19th September 2018
Established 1872. Online since 1996.

Sandy speaks the essence (John Waters)

Like many axe grinders, Sandy McMillan is happy to distort facts to suit his argument.

There is no legal limit of 80-85dB, otherwise the sound of lorries travelling along Lochside or even people snoring would be illegal, and the crew of the fire engine would be locked up for sounding their siren.

As a sound engineer who qualified more years ago than I would like to admit to, I will not bore everyone with weighting networks, bandwidths and peak amplitudes.

Instead – to use a technical term – Sandy is speaking the very essense of sh***.

John Waters
1 Andrewstown Terrace,
Lerwick.

4 comments

  1. Sandy McMillan

    Tell me this John why are the SIC installing Decibel reading meters in front of the houses along South Lochside, It is certainly not for the good of their Health, I think do better sit on the lavy for a peerie start and let of the decibels.

    Reply
  2. Sandy McMillan

    NOISE CONTROL GUIDELINES
    10
    16 HELICOPTERS
    Noise level criteria
    The criteria comprise three separate components,
    each of which should be satisfied at the nearest
    affected buildings:
    • The measured LAeq,T(measured over the entire daily
    operating time of the helipad) shall not exceed
    55 dB(A) for a residence.
    • The measured maximum noise level LA max shall not
    exceed 82 dB(A) at the nearest residential
    premises (See Note below).
    • Operation outside the hours between 7 am and
    10 pm shall not be permitted except for emergency
    flights.
    Note: These levels will generally be met by a
    separation between the landing site and the residential
    premises of 150 m for helicopters of less than two
    tonnes all-up-weight, and 250 m for helicopters of less
    than 15 tonnes all-up-weight

    Reply
  3. Sandy McMillan

    Weel John so do wis a technical soond engineer, a guy dat makes a lot o noise, an annoys da neighbours, or did do wirk in a record shop turning da volume up an doon, de bragging is joost makin me ha a gaff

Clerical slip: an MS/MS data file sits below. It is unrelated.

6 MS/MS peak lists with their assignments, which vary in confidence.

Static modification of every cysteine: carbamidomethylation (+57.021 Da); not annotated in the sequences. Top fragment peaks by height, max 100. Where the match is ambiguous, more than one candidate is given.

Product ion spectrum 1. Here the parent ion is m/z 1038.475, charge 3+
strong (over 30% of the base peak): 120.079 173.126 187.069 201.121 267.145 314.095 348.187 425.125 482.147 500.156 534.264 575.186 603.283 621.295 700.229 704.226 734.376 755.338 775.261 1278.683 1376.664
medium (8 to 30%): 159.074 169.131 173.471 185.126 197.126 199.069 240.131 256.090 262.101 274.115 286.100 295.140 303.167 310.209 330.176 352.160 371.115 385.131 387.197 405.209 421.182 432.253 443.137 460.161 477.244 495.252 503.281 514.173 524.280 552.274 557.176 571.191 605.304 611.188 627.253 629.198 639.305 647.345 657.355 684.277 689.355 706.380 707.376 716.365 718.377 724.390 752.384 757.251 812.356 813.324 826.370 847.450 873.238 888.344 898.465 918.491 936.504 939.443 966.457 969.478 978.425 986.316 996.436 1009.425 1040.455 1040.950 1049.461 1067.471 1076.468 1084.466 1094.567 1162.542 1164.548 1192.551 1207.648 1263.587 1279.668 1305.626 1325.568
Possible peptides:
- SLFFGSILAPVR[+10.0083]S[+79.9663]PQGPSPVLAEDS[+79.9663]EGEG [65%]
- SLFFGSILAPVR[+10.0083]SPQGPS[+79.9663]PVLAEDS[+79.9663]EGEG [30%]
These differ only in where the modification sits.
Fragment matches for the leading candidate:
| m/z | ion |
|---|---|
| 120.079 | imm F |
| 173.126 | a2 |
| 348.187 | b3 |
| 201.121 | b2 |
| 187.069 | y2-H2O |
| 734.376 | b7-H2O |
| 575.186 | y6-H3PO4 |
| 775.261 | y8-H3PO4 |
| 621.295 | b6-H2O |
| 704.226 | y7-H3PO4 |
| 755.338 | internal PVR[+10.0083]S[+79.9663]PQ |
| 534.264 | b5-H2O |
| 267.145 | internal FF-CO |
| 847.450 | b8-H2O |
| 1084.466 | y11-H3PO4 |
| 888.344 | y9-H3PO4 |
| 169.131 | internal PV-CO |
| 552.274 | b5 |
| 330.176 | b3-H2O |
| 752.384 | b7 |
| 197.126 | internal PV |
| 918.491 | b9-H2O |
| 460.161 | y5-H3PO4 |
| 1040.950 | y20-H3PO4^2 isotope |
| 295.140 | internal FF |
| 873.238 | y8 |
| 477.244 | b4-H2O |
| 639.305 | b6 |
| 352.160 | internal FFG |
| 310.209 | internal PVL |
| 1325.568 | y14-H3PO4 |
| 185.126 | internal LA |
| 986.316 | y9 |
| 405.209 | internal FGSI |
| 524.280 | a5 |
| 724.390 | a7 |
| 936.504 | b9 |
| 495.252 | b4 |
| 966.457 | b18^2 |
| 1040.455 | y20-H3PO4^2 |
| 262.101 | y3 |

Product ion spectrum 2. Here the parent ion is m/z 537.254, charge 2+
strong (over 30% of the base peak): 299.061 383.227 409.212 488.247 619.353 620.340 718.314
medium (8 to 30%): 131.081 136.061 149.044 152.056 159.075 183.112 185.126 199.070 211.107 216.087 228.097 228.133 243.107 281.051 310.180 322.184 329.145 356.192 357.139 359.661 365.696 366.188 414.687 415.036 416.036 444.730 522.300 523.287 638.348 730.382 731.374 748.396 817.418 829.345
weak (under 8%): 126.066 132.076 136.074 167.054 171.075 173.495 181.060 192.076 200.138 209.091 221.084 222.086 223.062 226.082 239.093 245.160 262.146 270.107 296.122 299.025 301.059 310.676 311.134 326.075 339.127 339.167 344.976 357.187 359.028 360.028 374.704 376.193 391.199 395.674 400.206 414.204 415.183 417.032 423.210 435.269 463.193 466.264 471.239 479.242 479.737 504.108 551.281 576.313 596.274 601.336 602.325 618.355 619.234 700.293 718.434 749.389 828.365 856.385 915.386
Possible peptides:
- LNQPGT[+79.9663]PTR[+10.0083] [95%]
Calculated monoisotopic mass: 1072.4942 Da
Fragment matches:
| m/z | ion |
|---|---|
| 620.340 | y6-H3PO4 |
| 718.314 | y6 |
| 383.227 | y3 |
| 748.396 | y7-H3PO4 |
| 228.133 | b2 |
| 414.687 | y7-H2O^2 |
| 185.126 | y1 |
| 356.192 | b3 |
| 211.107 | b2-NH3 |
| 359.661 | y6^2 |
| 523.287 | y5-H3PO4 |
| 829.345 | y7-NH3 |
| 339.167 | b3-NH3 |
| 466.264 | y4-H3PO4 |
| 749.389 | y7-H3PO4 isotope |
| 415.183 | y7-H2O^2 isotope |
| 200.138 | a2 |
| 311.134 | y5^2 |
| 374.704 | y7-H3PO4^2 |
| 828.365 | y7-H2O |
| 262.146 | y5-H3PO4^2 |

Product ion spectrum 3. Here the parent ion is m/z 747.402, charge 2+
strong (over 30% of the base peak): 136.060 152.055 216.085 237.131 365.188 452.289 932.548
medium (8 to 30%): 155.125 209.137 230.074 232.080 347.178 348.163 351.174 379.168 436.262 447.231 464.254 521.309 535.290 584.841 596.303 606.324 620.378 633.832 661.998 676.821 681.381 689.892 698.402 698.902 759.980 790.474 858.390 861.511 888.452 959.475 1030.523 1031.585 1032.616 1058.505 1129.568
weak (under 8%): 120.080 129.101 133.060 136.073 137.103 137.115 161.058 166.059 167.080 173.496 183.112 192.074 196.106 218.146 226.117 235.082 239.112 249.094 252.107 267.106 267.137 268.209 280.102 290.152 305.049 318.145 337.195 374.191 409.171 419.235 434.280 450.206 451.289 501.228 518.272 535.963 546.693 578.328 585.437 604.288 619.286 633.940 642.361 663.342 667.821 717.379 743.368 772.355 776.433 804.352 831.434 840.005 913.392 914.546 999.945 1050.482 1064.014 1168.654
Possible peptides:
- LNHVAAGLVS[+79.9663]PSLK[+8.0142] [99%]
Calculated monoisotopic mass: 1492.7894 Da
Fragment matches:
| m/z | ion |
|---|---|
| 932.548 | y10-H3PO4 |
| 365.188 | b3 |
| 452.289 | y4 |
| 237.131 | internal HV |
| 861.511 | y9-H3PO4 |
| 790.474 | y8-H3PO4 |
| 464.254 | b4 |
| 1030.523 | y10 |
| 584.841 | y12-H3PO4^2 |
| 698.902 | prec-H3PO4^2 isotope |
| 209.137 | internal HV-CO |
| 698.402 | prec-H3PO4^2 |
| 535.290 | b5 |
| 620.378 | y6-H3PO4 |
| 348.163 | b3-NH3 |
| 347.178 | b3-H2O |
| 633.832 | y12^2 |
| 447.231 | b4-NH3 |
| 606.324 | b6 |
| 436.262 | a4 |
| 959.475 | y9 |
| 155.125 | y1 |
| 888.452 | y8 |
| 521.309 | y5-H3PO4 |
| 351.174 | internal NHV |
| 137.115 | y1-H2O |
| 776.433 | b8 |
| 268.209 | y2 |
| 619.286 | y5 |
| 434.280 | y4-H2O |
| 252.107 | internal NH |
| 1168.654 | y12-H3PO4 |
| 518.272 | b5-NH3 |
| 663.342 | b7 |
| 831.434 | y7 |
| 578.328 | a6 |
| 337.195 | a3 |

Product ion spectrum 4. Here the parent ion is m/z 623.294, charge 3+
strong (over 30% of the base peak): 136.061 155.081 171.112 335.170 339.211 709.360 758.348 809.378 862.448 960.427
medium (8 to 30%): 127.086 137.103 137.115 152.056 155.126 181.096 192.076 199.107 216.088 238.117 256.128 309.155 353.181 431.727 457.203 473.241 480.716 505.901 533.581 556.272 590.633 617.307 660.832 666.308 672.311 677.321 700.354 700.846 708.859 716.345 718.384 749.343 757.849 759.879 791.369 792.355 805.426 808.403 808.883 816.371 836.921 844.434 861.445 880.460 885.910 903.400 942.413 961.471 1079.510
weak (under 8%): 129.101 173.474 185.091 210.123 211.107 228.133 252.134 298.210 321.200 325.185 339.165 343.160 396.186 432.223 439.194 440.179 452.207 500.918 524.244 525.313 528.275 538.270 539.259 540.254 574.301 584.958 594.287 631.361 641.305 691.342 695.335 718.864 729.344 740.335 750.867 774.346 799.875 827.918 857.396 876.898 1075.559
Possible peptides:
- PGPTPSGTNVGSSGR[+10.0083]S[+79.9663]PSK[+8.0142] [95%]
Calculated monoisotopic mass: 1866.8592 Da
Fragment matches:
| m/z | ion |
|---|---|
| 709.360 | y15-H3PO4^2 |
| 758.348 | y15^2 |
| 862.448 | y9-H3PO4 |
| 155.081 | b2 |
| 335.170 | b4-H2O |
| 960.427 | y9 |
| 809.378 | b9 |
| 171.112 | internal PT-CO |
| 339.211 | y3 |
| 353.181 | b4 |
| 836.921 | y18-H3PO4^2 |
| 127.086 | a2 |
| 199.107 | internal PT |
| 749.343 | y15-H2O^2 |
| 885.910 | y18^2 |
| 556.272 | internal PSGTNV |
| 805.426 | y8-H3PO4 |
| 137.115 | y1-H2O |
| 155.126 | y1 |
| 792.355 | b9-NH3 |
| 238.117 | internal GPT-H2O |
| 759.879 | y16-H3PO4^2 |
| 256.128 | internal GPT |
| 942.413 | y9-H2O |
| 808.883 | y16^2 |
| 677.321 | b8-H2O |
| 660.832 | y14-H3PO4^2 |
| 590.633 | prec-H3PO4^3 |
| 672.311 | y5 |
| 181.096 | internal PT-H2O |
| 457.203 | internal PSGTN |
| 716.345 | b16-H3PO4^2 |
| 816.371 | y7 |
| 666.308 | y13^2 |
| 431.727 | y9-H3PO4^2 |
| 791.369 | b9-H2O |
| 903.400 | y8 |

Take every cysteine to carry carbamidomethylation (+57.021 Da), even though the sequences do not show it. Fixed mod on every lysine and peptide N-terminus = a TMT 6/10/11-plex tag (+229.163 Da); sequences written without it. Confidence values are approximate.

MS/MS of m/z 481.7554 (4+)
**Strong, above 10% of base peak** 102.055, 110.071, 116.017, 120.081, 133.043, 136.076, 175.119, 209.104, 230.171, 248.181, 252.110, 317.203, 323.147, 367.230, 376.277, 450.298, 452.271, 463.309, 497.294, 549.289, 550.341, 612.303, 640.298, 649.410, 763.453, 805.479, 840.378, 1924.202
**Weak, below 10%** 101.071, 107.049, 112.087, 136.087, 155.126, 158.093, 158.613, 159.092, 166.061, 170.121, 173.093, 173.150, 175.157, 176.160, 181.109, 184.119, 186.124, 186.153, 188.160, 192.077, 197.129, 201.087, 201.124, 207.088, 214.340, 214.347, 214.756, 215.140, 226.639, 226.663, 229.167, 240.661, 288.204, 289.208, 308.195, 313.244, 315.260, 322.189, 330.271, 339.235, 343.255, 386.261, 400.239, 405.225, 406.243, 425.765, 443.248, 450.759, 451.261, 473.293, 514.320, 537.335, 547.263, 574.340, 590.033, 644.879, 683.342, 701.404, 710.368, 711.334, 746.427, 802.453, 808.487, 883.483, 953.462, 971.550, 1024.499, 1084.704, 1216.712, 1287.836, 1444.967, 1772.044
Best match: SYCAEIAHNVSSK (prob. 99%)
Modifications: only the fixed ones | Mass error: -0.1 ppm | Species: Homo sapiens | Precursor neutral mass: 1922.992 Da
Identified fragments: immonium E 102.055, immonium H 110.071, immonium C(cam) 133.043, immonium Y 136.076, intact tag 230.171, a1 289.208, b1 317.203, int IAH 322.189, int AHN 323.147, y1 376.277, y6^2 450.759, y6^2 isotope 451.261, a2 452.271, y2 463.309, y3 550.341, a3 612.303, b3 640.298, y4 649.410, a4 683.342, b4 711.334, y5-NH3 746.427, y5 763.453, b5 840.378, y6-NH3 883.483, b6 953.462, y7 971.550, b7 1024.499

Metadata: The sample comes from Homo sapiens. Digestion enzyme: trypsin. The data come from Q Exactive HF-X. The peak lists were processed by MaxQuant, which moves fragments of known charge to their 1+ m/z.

Reply
  4. Tim Parkinson

    ESSENCE

    “In philosophy, essence is the attribute or set of attributes that make an entity or substance what it fundamentally is, and which it has by necessity, and without which it loses its identity. Essence is contrasted with accident: a property that the entity or substance has contingency, without which the substance can still retain its identity. The concept originates with Aristotle.”

    (So are we arguing over the necessary or accidental nature of whatever is being spoken?)

    So lets look at that.

    SH**E;

    From Middle English schiten, from Old English scītan (“to defecate, sh*t”), from Proto-Germanic *skītaną (“to defecate”), from Proto-Indo-European *sḱeyd-, *skeyt- (“to vomit, retch, shit”, literally “to shed”). Cognate with Dutch schijten (“to sh*t”), German scheissen (“to sh*t”), Swedish skita (“to sh*t”), Irish sceith, sgeith (“act of spewing, vomiting, shedding”), Albanian shqit (“to tear, separate”).

    PURE;
    /pjʊə/
    adjective ;

    1. not mixed with any extraneous or dissimilar materials, elements, etc: pure nitrogen

    2. free from tainting or polluting matter; clean; wholesome: pure water

    3. free from moral taint or defilement: pure love

    Therefore
    “ESSENCE OF PURE SH**E”;

    A highly paradoxical colloquialism almost exclusive to the Islands of Shetland. Whilst the phrase itself is grammatically an object example of its own meaning, it’s utility is in its power to negate and dismiss the bearer of unwanted information. It is also highly phonetically gratifying to pronounce, esp. in the Shetland dialect and preceded by, ” Du’s spikkin da”

    Next weeks definition will be; “Ed Balls, talking Onomatopoeiacally”

    Reply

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